`For a revolution to break out, it is not enough for the lower classes to refuse to live in the old way; it is necessary also that the upper classes should be unable to live in the old way.` Lenin THE recent narratives of imminent collapse and inevitable need for radical change propounded by Miftah Ismail and Shahid Khagan Abbasi remind me of my recurring conversations with my wife. I recently again explained to her that if things in Pakist an do not radically change, collapse is imminent. My wife`s response was devastatingly insightful. She reminded me that I had propounded the same analysis of imminent collapse and the inevitable need for radical change for the last two and a half decades, but still Pakistan had neither collapsed nor had the inevitability of radical change emerged.
Neither breakup nor collapse but violent chaos: Anyone who bases his theory, or need, for radical change on the premise that unless radical change occurs, Pakistan will either break up or collapse, will be disappointed. Firstly, at present, the only secessionist movement in Pakistan is the Baloch insurgency. Despite their unquestionably legitimate complaint of being treated as a colony in their own country, they neither have the military capacity nor will any international power intervene on their behalf to defeat the Pakistani state. They will continue to be a violent problem for the Pakistani state, like the Kurdish separatist movement in Türkiye.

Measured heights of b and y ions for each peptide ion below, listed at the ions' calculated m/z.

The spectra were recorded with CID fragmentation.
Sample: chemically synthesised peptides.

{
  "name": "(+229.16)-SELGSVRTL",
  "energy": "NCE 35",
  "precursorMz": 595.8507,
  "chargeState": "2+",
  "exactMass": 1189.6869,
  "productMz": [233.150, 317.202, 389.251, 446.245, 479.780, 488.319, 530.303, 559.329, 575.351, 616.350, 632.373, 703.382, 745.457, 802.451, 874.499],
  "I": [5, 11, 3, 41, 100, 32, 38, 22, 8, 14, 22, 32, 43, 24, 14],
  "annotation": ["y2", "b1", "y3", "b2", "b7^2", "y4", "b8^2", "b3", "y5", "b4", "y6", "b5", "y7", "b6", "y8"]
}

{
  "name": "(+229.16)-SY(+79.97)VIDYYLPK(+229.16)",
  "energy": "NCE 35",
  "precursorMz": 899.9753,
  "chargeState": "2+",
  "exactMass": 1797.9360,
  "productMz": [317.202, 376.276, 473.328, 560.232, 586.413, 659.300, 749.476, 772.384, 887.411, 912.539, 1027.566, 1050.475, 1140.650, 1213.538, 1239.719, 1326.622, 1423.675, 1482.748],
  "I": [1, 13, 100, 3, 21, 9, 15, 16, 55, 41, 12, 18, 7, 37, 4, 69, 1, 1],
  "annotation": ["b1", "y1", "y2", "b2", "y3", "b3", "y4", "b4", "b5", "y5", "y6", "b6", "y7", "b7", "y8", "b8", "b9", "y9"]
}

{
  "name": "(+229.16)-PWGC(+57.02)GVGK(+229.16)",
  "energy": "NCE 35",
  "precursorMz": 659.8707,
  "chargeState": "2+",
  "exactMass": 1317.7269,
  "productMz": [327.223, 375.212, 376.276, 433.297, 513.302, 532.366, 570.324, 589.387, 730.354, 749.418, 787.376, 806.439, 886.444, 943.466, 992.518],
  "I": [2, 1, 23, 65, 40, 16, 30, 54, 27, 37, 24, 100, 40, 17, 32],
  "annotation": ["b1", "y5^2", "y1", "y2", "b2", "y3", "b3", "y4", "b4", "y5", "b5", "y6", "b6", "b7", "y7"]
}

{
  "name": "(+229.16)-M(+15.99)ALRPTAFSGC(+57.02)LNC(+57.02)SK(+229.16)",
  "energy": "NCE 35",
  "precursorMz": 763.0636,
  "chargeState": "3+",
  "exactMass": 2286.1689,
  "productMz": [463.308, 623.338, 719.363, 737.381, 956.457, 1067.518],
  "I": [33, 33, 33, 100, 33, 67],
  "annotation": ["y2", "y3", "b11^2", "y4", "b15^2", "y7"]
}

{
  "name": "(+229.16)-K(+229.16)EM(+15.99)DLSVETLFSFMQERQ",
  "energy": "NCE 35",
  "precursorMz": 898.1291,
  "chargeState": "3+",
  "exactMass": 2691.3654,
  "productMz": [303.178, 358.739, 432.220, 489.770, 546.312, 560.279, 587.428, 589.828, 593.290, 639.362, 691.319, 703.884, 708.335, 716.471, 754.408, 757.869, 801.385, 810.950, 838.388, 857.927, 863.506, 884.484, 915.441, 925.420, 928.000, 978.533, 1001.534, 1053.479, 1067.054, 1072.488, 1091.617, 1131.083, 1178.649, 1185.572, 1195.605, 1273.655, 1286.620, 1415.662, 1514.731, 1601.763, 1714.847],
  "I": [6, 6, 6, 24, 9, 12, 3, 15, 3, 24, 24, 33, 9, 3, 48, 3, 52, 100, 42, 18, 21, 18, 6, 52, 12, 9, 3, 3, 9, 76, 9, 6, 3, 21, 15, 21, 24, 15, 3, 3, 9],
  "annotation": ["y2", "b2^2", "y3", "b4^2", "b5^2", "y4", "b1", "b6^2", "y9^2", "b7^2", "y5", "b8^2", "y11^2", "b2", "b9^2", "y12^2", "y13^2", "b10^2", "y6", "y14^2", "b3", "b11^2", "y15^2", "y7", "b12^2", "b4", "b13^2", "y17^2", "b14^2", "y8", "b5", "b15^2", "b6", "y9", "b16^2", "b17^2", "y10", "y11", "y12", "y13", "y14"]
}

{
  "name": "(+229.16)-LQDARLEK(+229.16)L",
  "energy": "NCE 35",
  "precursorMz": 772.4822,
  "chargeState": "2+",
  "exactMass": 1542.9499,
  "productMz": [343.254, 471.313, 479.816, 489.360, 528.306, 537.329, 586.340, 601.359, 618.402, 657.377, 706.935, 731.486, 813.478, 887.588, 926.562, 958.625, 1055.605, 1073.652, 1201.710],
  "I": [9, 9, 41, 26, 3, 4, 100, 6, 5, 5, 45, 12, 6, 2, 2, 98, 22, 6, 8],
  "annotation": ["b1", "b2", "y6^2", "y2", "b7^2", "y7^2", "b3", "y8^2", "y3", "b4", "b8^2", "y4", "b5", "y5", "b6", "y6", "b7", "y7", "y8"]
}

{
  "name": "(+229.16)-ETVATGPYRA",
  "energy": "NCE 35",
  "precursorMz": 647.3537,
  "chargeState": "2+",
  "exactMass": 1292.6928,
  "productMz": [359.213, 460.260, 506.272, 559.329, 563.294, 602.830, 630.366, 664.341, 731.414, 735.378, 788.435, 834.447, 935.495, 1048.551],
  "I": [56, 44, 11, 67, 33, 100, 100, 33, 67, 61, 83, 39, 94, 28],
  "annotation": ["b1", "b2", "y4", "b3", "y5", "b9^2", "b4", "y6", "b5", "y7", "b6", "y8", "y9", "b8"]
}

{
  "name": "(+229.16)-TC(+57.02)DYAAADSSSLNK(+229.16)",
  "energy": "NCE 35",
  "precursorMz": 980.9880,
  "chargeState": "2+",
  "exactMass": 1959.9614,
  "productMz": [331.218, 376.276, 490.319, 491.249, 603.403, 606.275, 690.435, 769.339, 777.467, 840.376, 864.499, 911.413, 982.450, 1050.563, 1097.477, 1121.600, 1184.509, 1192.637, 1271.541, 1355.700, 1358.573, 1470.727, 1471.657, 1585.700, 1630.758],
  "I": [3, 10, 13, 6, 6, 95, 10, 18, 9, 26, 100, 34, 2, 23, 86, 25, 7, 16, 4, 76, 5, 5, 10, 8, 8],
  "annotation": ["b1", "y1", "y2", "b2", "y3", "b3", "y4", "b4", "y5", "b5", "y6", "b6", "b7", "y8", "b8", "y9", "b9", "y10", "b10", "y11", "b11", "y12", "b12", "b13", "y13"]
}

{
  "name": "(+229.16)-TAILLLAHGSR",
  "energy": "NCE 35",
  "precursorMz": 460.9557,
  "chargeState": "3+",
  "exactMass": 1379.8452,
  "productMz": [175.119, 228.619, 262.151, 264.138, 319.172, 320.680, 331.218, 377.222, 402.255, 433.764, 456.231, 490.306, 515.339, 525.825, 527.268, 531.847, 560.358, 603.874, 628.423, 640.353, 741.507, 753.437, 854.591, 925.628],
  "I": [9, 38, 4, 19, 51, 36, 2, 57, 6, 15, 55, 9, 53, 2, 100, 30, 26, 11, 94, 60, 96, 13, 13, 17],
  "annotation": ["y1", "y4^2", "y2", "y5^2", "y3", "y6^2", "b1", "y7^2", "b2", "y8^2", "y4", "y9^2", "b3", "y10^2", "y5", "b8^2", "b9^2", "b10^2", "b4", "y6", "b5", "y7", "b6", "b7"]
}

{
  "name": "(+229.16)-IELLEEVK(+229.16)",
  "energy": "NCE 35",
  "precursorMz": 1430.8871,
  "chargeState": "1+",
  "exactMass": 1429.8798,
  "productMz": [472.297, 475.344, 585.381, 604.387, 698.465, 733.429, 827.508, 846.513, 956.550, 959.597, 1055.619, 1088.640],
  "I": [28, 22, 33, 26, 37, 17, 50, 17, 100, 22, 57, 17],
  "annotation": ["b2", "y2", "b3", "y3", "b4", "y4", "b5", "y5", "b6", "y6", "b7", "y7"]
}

Secondly, as Theda Skocpol in her book States and Social Revolutions explains, external wars and their connected fiscal crises lead to social revolutions. Although Pakistan is involved in a lowintensity conflict, or cold war, with both India and elements from Afghanistan, there appears to be little possibility of a full scale war with India or that of extremist religious elements like the TTP defeating the Pakistani state. These conflicts will continue to bleed Pakistan, but the country will not collapse because of these conflicts.
Thirdly, will the fiscal crisis lead to a collapse? Our history shows that Pakistan`s utility as a mercenary state for international forces, especially in this critically important geopolitical region and also as a nuclear power, has always provided a reason to financially bail out Pakistan, as happened under Ayub, Zia, Musharraf and even under the post-2008 democratic regimes.
The most likely scenario is that we are enter-ing a period of continuous severe economic crises and political chaos with unending game-ofthrones battles between the PTI and other political parties, ever-increasing terrorism by Baloch separatist and religiously motivated extremists, international and regional semi-isolation, an extraordinarily corrupt and inefficient state, and collapsing societal institutions in the face of unchecked population explosion and unregulated urbanisation while our human development indicators get progressively even worse.
Pakistan is imploding, and its future is not breakup or collapse but more violence and chaos.